Facebook should be subject to new regulations so that it can not be allowed to behave like "digital gangsters," a U.K. parliamentary committee's report has concluded.
A report from the Digital, Culture, Media and Sport Committee, which was issued Monday after an 18-month investigation, said that the social media giant "intentionally and knowingly" violated data privacy and competition laws, The New York Timesand CNN report.
The committee had examined Facebook's internal emails as part of the investigation, and it recommends a watchdog be set up for the technology industry, as well as for Facebook and other companies to be legally compelled to remove harmful content.
"Companies like Facebook should not be allowed to behave like 'digital gangsters' in the online world, considering themselves to be ahead of and beyond the law," the report reads, CNN reports. The report also criticizes CEO Mark Zuckerberg, saying he showed "contempt" for the committee by refusing to appear before them and accusing Facebook of deliberately sending witnesses who weren't briefed on key issues.
Facebook expressed openness to "meaningful regulation," the Times reports. Brendan Morrow
Following a report that the social media giant gave more than 150 companies special access to users' personal information, Facebook is being sued by D.C. Attorney General Karl Racine, writes The Washington Post. This is over a different privacy scandal: the revelations earlier this year that a political consulting firm, Cambridge Analytica, improperly accessed users' personal information.
A source told the Post that the lawsuit will likely be amended to take into account the other privacy issues that have come to light since then, and that several states are pursuing their own investigations.
Racine confirmed the Post's report in a statement, saying the suit is about "making Facebook live up to its promise to protect its users' privacy.”
Facebook has not yet responded, but the Post notes that this is the first example of U.S. regulatory action being taken against the company since the scandal was first reported, although there's also a federal investigation underway. CEO Mark Zuckerberg apologized to users when he testified before Congress in October, telling lawmakers, "It was my mistake, and I'm sorry." Facebook just recently revealed that a bug also gave some apps access to photos that users had not publicly shared; this affected up to 6.8 million users. "We're sorry this happened," Facebook said. Brendan Morrow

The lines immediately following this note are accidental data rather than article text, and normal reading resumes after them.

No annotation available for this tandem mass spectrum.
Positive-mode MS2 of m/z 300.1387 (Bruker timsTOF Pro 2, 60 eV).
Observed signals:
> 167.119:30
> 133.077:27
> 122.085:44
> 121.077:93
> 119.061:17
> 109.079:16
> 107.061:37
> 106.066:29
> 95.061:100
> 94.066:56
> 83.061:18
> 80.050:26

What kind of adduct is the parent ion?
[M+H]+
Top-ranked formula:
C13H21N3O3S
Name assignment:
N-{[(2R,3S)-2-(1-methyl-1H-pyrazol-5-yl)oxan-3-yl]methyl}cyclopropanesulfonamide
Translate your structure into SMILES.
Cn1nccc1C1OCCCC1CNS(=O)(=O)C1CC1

It appears the fallout from Facebook's year of scandal has hurt employees' morale.
After topping Glassdoor's list of best places to work for 2018, Facebook fell dramatically to seventh place in the newly-released 2019 ranking. The company's overall score dropped from 4.6 to 4.5 out of five, marking the first time Facebook's score has declined since 2015, CNBC reports. LinkedIn now ranks above Facebook, as does Zoom Video Communications, which earned second place. Sitting at number one on the list this year is Bain & Company, a management consulting company.
Glassdoor bases its ranking on a number of factors, but if you just look at Facebook's employee satisfaction, the decline is more significant, per CNBC. In the first quarter of 2018, Facebook's employee satisfaction rating was at 4.6. But now, at the end of the year, it's at 4.3. Google also fell in the ranks compared to last year, although it only dropped three spots compared to Facebook's six, now coming in at number eight. Apple and Microsoft, meanwhile, moved up the list.
Facebook's 2018 has been a public relations disaster, starting with revelations in May that a political consulting firm, Cambridge Analytica, had improperly gained access to users' private information. The New York Times reported recently that the company knew about Russian interference on its platform before it let on, and that it hired a lobbying firm to attack critics by linking them to liberal billionaire George Soros.
Glassdoor's findings fit in with a Wall Street Journal report from last month that employee morale has taken a hit at Facebook, with "several key measures of internal sentiment taking a sharp turn for the worse over the past year." Brendan Morrow